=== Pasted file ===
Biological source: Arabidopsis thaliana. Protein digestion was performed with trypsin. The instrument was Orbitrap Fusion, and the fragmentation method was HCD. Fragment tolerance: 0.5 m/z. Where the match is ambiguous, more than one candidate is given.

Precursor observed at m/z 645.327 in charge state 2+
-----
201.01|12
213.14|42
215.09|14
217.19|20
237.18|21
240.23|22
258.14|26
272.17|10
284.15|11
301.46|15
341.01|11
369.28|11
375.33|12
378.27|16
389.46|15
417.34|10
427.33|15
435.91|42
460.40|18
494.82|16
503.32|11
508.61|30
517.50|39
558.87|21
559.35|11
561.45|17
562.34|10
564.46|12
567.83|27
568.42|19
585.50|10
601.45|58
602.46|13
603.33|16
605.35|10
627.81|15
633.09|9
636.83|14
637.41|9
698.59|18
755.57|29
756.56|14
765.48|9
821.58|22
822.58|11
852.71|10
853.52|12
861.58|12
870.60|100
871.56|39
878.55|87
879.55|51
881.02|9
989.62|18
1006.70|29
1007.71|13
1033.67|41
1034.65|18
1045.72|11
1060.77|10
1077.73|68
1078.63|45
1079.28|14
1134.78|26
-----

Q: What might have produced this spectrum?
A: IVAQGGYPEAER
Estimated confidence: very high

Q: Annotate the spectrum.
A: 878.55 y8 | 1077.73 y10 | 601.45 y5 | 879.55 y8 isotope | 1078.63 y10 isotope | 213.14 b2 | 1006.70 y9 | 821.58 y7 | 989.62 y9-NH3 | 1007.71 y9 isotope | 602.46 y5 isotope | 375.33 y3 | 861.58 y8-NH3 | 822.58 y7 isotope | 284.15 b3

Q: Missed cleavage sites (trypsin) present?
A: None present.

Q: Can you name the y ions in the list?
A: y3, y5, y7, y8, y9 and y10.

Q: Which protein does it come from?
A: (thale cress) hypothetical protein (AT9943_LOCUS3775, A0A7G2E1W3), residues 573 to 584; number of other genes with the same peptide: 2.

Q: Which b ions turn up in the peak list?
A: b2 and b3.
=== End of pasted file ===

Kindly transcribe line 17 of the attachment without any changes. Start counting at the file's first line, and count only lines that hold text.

378.27|16